On March 6, 1869, Dmitri Mendeleev unveiled a remarkable discovery-slash-invention: the periodic table arranging the known elements. He showed it to the Russian Chemical Society, and chemistry was forever changed.

Mendeleev's discovery had profound implications. By arranging the elements mostly according to their atomic weight, noting that various periodic relationships occurred among elements, and grouping related elements together, Mendeleev's table predicted useful information about elements that had not yet been discovered. Although only 60 elements were on that original table, we can draw a straight line from Mendeleev's work to the periodic table we see everywhere today. (Note: Mendeleev's table was very text-heavy; the modern boxy design we know came about starting in the 1920s when Horace Deming drew it up.)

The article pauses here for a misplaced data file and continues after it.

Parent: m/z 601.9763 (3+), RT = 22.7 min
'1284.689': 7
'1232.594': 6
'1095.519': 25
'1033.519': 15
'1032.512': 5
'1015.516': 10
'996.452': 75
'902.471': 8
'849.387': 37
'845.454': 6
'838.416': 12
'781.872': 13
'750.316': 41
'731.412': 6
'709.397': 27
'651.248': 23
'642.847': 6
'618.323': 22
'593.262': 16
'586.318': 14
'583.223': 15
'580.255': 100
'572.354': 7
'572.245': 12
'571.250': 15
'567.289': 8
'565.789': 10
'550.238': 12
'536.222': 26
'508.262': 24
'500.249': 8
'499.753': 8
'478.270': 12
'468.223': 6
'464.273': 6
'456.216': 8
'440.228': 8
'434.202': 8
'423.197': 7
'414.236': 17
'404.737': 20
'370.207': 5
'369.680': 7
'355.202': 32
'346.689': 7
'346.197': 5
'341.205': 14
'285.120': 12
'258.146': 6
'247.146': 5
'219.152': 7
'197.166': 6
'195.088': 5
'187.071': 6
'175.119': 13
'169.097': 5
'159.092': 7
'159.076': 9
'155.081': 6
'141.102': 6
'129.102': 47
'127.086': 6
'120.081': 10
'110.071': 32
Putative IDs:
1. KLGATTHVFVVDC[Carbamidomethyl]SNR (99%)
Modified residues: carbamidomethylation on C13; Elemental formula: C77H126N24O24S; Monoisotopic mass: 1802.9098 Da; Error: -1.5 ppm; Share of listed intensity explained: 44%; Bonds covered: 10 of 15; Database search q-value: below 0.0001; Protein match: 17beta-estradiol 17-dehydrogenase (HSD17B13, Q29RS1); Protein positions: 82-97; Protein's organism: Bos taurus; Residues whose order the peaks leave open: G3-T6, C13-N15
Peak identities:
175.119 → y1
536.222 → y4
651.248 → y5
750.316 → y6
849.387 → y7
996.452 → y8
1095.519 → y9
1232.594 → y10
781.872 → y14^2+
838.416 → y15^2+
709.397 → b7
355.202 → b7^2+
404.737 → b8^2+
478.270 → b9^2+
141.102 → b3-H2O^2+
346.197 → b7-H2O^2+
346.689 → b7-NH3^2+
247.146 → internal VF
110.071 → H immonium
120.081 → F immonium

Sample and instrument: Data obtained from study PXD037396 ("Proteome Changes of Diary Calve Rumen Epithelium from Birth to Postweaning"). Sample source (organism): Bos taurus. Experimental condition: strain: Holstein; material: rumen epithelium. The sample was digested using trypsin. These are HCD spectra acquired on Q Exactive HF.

So how did Mendeleev come to create his periodic table, and how did it help chemists? Hank Green taught a great Crash Course Chemistry lesson about the whole thing, starting with Mendeleev's childhood. Settle back for 10 minutes, and learn a bit about something we often take for granted.

If you're looking for a shorter introduction, check out this TED-Ed lesson. You might also be interested to know that German chemist Julius Lothar Meyer independently discovered the same thing in 1870, after working on a similar idea for years. So it goes.